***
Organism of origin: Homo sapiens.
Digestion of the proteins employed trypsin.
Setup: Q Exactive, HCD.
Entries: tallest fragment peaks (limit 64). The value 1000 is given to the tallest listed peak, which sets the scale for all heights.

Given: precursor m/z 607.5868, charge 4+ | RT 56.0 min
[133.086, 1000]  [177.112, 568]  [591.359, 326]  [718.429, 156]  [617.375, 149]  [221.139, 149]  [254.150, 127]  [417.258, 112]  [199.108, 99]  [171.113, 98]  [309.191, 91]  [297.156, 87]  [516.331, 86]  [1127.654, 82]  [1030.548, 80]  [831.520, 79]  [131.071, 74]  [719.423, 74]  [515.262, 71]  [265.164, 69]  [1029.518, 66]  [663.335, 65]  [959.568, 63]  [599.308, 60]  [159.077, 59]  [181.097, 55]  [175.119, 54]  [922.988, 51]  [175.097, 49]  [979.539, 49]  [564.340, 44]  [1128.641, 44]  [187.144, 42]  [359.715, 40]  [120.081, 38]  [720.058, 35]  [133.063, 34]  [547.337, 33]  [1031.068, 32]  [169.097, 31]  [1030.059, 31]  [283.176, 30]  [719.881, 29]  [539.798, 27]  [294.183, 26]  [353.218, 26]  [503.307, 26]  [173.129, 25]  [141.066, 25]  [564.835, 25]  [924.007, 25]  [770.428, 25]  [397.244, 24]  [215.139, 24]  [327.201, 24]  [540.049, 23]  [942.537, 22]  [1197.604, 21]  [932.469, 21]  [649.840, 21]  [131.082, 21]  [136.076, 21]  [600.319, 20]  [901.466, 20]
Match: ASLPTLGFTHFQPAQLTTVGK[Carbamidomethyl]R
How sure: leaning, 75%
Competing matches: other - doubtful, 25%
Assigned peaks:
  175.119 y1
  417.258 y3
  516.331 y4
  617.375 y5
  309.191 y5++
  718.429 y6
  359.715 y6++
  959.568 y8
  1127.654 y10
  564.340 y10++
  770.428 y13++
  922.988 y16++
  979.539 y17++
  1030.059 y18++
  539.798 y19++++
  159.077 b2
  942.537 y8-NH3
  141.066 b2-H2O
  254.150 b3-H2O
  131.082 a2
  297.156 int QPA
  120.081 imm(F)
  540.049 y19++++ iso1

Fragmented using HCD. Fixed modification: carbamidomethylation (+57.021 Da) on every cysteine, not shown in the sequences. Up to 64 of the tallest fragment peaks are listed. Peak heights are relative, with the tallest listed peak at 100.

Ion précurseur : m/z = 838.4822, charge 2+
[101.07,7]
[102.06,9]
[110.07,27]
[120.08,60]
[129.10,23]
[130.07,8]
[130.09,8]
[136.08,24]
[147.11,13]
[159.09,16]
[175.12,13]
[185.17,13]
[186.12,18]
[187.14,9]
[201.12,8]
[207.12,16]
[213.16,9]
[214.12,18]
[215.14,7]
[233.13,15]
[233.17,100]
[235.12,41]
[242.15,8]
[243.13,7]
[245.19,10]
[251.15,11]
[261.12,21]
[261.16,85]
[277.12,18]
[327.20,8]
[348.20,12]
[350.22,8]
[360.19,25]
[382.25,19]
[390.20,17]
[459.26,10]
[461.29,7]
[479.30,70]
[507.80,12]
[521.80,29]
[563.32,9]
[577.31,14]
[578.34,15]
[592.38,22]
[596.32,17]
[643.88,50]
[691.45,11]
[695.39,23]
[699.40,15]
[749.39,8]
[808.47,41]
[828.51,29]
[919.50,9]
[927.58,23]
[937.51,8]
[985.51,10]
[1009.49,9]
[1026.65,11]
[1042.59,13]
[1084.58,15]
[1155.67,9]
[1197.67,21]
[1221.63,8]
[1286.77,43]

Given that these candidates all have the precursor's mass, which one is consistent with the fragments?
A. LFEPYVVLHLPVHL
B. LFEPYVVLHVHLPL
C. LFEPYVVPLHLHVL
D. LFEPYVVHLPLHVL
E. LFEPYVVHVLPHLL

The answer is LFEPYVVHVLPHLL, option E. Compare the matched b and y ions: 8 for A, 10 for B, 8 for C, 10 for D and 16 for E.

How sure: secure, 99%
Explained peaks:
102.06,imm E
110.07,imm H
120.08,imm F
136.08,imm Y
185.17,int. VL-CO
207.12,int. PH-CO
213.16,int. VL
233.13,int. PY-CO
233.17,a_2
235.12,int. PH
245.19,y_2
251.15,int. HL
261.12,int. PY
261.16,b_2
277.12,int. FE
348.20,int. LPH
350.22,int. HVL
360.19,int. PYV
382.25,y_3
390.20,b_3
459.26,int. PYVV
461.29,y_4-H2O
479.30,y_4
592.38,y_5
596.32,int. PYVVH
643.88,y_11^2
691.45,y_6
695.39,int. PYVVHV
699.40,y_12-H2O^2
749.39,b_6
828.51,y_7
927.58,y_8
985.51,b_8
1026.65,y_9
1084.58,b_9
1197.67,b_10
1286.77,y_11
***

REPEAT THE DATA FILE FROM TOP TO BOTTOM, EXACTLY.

Organism of origin: Homo sapiens.
Digestion of the proteins employed trypsin.
Setup: Q Exactive, HCD.
Entries: tallest fragment peaks (limit 64). The value 1000 is given to the tallest listed peak, which sets the scale for all heights.

Given: precursor m/z 607.5868, charge 4+ | RT 56.0 min
[133.086, 1000]  [177.112, 568]  [591.359, 326]  [718.429, 156]  [617.375, 149]  [221.139, 149]  [254.150, 127]  [417.258, 112]  [199.108, 99]  [171.113, 98]  [309.191, 91]  [297.156, 87]  [516.331, 86]  [1127.654, 82]  [1030.548, 80]  [831.520, 79]  [131.071, 74]  [719.423, 74]  [515.262, 71]  [265.164, 69]  [1029.518, 66]  [663.335, 65]  [959.568, 63]  [599.308, 60]  [159.077, 59]  [181.097, 55]  [175.119, 54]  [922.988, 51]  [175.097, 49]  [979.539, 49]  [564.340, 44]  [1128.641, 44]  [187.144, 42]  [359.715, 40]  [120.081, 38]  [720.058, 35]  [133.063, 34]  [547.337, 33]  [1031.068, 32]  [169.097, 31]  [1030.059, 31]  [283.176, 30]  [719.881, 29]  [539.798, 27]  [294.183, 26]  [353.218, 26]  [503.307, 26]  [173.129, 25]  [141.066, 25]  [564.835, 25]  [924.007, 25]  [770.428, 25]  [397.244, 24]  [215.139, 24]  [327.201, 24]  [540.049, 23]  [942.537, 22]  [1197.604, 21]  [932.469, 21]  [649.840, 21]  [131.082, 21]  [136.076, 21]  [600.319, 20]  [901.466, 20]
Match: ASLPTLGFTHFQPAQLTTVGK[Carbamidomethyl]R
How sure: leaning, 75%
Competing matches: other - doubtful, 25%
Assigned peaks:
  175.119 y1
  417.258 y3
  516.331 y4
  617.375 y5
  309.191 y5++
  718.429 y6
  359.715 y6++
  959.568 y8
  1127.654 y10
  564.340 y10++
  770.428 y13++
  922.988 y16++
  979.539 y17++
  1030.059 y18++
  539.798 y19++++
  159.077 b2
  942.537 y8-NH3
  141.066 b2-H2O
  254.150 b3-H2O
  131.082 a2
  297.156 int QPA
  120.081 imm(F)
  540.049 y19++++ iso1

Fragmented using HCD. Fixed modification: carbamidomethylation (+57.021 Da) on every cysteine, not shown in the sequences. Up to 64 of the tallest fragment peaks are listed. Peak heights are relative, with the tallest listed peak at 100.

Ion précurseur : m/z = 838.4822, charge 2+
[101.07,7]
[102.06,9]
[110.07,27]
[120.08,60]
[129.10,23]
[130.07,8]
[130.09,8]
[136.08,24]
[147.11,13]
[159.09,16]
[175.12,13]
[185.17,13]
[186.12,18]
[187.14,9]
[201.12,8]
[207.12,16]
[213.16,9]
[214.12,18]
[215.14,7]
[233.13,15]
[233.17,100]
[235.12,41]
[242.15,8]
[243.13,7]
[245.19,10]
[251.15,11]
[261.12,21]
[261.16,85]
[277.12,18]
[327.20,8]
[348.20,12]
[350.22,8]
[360.19,25]
[382.25,19]
[390.20,17]
[459.26,10]
[461.29,7]
[479.30,70]
[507.80,12]
[521.80,29]
[563.32,9]
[577.31,14]
[578.34,15]
[592.38,22]
[596.32,17]
[643.88,50]
[691.45,11]
[695.39,23]
[699.40,15]
[749.39,8]
[808.47,41]
[828.51,29]
[919.50,9]
[927.58,23]
[937.51,8]
[985.51,10]
[1009.49,9]
[1026.65,11]
[1042.59,13]
[1084.58,15]
[1155.67,9]
[1197.67,21]
[1221.63,8]
[1286.77,43]

Given that these candidates all have the precursor's mass, which one is consistent with the fragments?
A. LFEPYVVLHLPVHL
B. LFEPYVVLHVHLPL
C. LFEPYVVPLHLHVL
D. LFEPYVVHLPLHVL
E. LFEPYVVHVLPHLL

The answer is LFEPYVVHVLPHLL, option E. Compare the matched b and y ions: 8 for A, 10 for B, 8 for C, 10 for D and 16 for E.

How sure: secure, 99%
Explained peaks:
102.06,imm E
110.07,imm H
120.08,imm F
136.08,imm Y
185.17,int. VL-CO
207.12,int. PH-CO
213.16,int. VL
233.13,int. PY-CO
233.17,a_2
235.12,int. PH
245.19,y_2
251.15,int. HL
261.12,int. PY
261.16,b_2
277.12,int. FE
348.20,int. LPH
350.22,int. HVL
360.19,int. PYV
382.25,y_3
390.20,b_3
459.26,int. PYVV
461.29,y_4-H2O
479.30,y_4
592.38,y_5
596.32,int. PYVVH
643.88,y_11^2
691.45,y_6
695.39,int. PYVVHV
699.40,y_12-H2O^2
749.39,b_6
828.51,y_7
927.58,y_8
985.51,b_8
1026.65,y_9
1084.58,b_9
1197.67,b_10
1286.77,y_11